Last, the use of ACH/wire to submit contributions will improve the timeliness of contributions versus submission by a manual check. Many recordkeepers also have automatic withdrawal features, which reduce the manual components of this process and improve consistency in timing. Partnering with an advisory firm like Windes may help you identify best practices and technology advancements that can streamline and improve this process.

Know Potential Penalties

The Department of Labor states the penalty for an employer not submitting timely 401(k) contributions is that they must make the participant “whole” by funding the lost earnings. These lost earnings start from the date the deposit should have occurred until the deposit is completed.

The IRS will also apply a 15% excise tax on lost earnings. The tax must be paid using Form 5330. If the business does not pay the tax during the year the deposit was due, the 15% tax will apply to the next year and will continue each tax year until the error is corrected.

What if you Have to Make Corrections?

If your business has made a mistake or made a late deposit, you can self-correct or formally correct through the Voluntary Fiduciary Correction Program (VFCP) with the assistance of your third-party administrator to remain compliant with the IRS and the DOL.


Self-correction is a voluntary employer-initiated program that can correct late deposits on 401(k) plans, especially in cases where the lost earnings are not significant. Self-correction is typically performed with the assistance of a third-party administrator and requires the funding of lost earnings to the impacted participants, reporting of the late remittances on Form 5500, and filing of Form 5330. Because the correction is not reviewed and approved by the DOL, there is some risk in a DOL audit that the self-correction could be deemed insufficient; however, agents typically approve the correction and search for other issues. Occasionally, the DOL may require that a company determines earnings using an actual rate of return.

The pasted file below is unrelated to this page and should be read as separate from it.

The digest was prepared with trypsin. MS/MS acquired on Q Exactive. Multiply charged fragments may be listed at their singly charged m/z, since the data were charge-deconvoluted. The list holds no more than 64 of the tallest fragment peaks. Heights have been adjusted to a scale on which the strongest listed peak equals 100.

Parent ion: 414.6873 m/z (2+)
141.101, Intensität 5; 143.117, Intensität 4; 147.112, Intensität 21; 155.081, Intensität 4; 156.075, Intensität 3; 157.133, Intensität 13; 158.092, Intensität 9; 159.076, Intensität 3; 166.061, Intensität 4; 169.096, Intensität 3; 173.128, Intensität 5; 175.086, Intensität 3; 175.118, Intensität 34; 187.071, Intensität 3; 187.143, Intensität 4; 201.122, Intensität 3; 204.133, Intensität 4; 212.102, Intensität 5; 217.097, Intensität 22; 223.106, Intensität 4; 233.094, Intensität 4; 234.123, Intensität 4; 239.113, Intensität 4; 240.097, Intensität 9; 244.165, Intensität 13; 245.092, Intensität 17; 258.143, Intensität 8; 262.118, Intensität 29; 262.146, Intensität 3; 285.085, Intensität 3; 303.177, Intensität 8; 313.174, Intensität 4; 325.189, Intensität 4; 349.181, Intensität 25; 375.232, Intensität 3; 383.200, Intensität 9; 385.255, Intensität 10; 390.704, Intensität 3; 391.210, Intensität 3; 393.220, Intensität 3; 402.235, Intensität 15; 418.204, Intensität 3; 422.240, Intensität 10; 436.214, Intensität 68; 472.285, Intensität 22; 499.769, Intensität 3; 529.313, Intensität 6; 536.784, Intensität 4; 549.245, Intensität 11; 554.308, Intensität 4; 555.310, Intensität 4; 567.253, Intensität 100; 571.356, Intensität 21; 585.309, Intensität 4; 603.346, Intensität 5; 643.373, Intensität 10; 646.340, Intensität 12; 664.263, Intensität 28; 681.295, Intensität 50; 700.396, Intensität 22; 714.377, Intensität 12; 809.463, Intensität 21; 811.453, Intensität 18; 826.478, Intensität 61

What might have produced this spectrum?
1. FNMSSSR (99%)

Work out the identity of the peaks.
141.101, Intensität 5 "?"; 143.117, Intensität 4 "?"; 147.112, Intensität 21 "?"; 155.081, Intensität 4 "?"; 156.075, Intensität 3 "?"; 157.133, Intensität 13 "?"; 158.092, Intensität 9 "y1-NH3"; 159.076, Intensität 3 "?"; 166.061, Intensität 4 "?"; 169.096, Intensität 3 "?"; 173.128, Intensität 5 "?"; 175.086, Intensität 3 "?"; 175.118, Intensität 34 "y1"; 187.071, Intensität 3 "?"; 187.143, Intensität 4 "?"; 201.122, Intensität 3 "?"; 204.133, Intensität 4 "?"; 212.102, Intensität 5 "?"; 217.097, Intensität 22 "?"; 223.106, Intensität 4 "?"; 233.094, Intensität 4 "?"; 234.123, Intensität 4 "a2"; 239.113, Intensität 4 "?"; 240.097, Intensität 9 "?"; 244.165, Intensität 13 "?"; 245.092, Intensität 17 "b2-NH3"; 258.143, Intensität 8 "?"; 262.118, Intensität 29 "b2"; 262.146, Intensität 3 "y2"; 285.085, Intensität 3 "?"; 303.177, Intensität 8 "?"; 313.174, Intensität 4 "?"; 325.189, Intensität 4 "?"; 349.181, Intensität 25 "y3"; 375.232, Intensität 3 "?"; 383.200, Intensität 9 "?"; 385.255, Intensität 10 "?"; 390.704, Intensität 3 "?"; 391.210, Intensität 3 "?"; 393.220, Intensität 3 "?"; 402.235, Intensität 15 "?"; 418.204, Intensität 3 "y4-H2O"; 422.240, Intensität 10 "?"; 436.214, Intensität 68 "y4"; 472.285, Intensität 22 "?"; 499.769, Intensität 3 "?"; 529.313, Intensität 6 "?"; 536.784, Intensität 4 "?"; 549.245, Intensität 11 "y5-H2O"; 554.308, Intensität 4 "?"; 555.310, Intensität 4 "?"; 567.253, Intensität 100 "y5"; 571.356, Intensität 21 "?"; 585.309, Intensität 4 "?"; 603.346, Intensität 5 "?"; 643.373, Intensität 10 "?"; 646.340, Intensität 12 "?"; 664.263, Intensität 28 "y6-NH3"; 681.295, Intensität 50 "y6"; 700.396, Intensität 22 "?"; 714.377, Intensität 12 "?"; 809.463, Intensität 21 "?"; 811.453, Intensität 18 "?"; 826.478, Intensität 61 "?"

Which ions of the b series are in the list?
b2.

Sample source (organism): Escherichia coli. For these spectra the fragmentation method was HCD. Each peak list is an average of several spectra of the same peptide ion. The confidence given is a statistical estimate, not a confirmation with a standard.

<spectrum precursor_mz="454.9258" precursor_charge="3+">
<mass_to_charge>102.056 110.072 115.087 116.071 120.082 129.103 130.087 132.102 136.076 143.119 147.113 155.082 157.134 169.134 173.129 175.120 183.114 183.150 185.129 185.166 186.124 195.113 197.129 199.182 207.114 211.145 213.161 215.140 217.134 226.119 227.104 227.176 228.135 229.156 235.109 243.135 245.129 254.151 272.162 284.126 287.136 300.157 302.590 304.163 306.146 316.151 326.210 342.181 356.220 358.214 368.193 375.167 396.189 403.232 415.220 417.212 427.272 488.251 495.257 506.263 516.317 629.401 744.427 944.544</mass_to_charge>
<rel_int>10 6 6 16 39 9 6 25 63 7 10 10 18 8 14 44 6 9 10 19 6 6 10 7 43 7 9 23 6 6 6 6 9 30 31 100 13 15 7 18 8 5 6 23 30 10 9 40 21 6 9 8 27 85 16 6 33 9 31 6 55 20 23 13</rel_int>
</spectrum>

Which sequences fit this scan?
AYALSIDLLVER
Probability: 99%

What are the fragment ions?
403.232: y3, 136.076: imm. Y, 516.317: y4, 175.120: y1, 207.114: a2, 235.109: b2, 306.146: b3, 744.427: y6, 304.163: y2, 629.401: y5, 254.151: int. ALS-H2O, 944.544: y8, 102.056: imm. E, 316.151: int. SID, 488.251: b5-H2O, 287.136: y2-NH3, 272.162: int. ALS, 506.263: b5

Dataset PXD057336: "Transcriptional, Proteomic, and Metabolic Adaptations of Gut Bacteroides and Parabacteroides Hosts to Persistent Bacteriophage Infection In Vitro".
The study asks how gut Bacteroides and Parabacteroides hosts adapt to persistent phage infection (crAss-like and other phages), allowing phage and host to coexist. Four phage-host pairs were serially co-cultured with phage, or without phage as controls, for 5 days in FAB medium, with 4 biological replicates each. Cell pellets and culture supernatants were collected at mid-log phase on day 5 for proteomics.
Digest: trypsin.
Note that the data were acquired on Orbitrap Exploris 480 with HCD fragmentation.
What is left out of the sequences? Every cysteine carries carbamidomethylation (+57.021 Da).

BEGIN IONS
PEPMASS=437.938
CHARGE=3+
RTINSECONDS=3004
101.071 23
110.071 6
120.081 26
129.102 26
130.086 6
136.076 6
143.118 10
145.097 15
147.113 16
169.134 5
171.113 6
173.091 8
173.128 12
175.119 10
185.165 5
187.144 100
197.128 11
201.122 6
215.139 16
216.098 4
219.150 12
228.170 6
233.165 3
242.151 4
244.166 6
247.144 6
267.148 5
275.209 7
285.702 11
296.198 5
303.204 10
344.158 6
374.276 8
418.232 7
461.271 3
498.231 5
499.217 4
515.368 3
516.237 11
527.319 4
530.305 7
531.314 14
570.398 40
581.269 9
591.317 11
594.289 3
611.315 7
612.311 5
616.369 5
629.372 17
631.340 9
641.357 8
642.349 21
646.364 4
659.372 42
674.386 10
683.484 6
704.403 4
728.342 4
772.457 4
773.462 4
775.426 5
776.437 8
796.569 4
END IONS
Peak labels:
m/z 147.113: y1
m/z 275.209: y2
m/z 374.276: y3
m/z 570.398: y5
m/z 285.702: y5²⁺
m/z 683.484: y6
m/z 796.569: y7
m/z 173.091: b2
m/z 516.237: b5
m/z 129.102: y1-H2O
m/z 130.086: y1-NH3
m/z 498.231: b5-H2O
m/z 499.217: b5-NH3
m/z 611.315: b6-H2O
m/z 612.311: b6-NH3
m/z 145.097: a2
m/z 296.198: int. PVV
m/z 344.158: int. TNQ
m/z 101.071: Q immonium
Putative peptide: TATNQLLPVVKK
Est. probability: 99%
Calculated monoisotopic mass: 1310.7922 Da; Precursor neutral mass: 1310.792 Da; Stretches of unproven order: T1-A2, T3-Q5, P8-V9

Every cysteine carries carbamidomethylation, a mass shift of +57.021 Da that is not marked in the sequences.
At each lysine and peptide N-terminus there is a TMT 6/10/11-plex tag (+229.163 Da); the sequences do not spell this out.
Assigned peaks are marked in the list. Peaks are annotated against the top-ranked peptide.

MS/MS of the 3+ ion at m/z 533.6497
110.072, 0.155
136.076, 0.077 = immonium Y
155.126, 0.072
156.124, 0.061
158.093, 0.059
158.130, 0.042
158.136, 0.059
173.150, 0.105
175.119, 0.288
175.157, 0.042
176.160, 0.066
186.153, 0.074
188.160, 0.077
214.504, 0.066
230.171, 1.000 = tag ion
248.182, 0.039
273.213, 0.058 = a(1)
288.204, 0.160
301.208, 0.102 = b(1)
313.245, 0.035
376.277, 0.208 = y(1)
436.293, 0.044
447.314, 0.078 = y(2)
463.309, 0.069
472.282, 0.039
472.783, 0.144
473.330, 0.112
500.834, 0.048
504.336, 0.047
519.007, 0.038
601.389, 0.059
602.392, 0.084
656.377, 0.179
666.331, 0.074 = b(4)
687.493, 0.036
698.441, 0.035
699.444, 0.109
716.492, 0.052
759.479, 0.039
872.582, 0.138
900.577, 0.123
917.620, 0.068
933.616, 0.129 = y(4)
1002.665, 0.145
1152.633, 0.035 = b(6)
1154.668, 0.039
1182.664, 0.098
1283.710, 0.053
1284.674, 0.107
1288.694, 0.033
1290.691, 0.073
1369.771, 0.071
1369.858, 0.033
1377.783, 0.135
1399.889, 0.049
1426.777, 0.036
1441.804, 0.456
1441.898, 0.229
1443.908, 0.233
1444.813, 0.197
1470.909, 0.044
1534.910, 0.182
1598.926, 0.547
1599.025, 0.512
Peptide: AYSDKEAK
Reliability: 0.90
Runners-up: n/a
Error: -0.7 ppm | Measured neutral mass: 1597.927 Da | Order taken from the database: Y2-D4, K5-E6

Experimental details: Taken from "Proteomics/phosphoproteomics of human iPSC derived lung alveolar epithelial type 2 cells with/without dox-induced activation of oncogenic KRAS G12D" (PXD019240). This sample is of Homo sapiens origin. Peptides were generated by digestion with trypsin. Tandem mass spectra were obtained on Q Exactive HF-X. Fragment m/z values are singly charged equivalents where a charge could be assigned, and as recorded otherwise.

Voluntary Fiduciary Correction Program (VFCP)

A correction under VFCP is a lengthier process requiring submitting an application and a completed VFCP checklist to the DOL. One of the benefits is that if the submission is completed correctly, the plan sponsor will receive a formal “no action” letter from the DOL. The VFCP checklist is free to file, but completing the form and checklist is time-consuming. Most businesses partner with a third-party administrator or advisory firm to complete the process correctly.

In November 2022, the DOL proposed changes to the VFCP program to make it easier for fiduciaries to correct breaches and errors. The DOL is seeking public comment on these changes by January 17, 2023. The proposed procedures can not be used until finalized.

Partner with an Advisory Firm

An advisory firm like Windes can help you navigate the required documents, complex tax language, and requirements regarding 401(k) compliance and administration. If your business has more than 100 participants in the 401(k) plan, Windes can perform the plan audit to assist the company in meeting its reporting and audit requirements.

Timeliness of remittances is one of many compliance items reviewed as part of a plan audit. As qualified benefits plan auditors, we can provide guidance and tools to help the company improve operational compliance. In preparing for an audit, we recommend reviewing our 401(k) audit preparation checklist and utilizing helpful ERISA resources you can access when you have questions about your plan.


Complimentary Plan Audit Quote

Get a plan audit quote today from our ERISA specialists.
Payments OnlineTaxCaddy
Secure File TransferWindes Portal